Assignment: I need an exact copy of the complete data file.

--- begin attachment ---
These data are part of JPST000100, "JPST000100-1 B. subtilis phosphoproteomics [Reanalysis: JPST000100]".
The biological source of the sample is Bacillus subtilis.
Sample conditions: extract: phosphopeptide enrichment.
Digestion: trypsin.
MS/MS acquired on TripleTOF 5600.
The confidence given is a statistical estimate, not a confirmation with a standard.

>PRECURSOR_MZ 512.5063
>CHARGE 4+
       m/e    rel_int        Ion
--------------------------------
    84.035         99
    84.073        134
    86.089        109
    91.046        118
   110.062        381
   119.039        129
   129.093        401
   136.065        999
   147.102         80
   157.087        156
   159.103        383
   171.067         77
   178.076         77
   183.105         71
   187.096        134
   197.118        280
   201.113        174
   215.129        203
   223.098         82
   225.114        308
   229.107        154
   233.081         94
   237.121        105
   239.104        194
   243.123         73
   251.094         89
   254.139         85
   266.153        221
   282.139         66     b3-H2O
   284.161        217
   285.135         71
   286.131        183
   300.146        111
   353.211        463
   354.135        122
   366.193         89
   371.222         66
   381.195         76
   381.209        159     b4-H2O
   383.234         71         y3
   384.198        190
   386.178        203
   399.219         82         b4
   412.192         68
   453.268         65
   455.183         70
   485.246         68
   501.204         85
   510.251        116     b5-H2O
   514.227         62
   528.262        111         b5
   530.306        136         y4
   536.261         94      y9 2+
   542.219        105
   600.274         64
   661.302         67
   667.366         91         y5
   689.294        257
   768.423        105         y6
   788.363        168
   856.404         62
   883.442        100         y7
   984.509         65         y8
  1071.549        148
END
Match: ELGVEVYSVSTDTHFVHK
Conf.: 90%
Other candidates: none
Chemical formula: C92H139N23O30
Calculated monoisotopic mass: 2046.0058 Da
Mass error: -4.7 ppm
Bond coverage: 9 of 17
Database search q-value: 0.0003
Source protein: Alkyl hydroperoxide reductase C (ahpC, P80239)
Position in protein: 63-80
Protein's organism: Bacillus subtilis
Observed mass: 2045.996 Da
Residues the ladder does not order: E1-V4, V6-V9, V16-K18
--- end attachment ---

These data are part of JPST000100, "JPST000100-1 B. subtilis phosphoproteomics [Reanalysis: JPST000100]".
The biological source of the sample is Bacillus subtilis.
Sample conditions: extract: phosphopeptide enrichment.
Digestion: trypsin.
MS/MS acquired on TripleTOF 5600.
The confidence given is a statistical estimate, not a confirmation with a standard.

>PRECURSOR_MZ 512.5063
>CHARGE 4+
       m/e    rel_int        Ion
--------------------------------
    84.035         99
    84.073        134
    86.089        109
    91.046        118
   110.062        381
   119.039        129
   129.093        401
   136.065        999
   147.102         80
   157.087        156
   159.103        383
   171.067         77
   178.076         77
   183.105         71
   187.096        134
   197.118        280
   201.113        174
   215.129        203
   223.098         82
   225.114        308
   229.107        154
   233.081         94
   237.121        105
   239.104        194
   243.123         73
   251.094         89
   254.139         85
   266.153        221
   282.139         66     b3-H2O
   284.161        217
   285.135         71
   286.131        183
   300.146        111
   353.211        463
   354.135        122
   366.193         89
   371.222         66
   381.195         76
   381.209        159     b4-H2O
   383.234         71         y3
   384.198        190
   386.178        203
   399.219         82         b4
   412.192         68
   453.268         65
   455.183         70
   485.246         68
   501.204         85
   510.251        116     b5-H2O
   514.227         62
   528.262        111         b5
   530.306        136         y4
   536.261         94      y9 2+
   542.219        105
   600.274         64
   661.302         67
   667.366         91         y5
   689.294        257
   768.423        105         y6
   788.363        168
   856.404         62
   883.442        100         y7
   984.509         65         y8
  1071.549        148
END
Match: ELGVEVYSVSTDTHFVHK
Conf.: 90%
Other candidates: none
Chemical formula: C92H139N23O30
Calculated monoisotopic mass: 2046.0058 Da
Mass error: -4.7 ppm
Bond coverage: 9 of 17
Database search q-value: 0.0003
Source protein: Alkyl hydroperoxide reductase C (ahpC, P80239)
Position in protein: 63-80
Protein's organism: Bacillus subtilis
Observed mass: 2045.996 Da
Residues the ladder does not order: E1-V4, V6-V9, V16-K18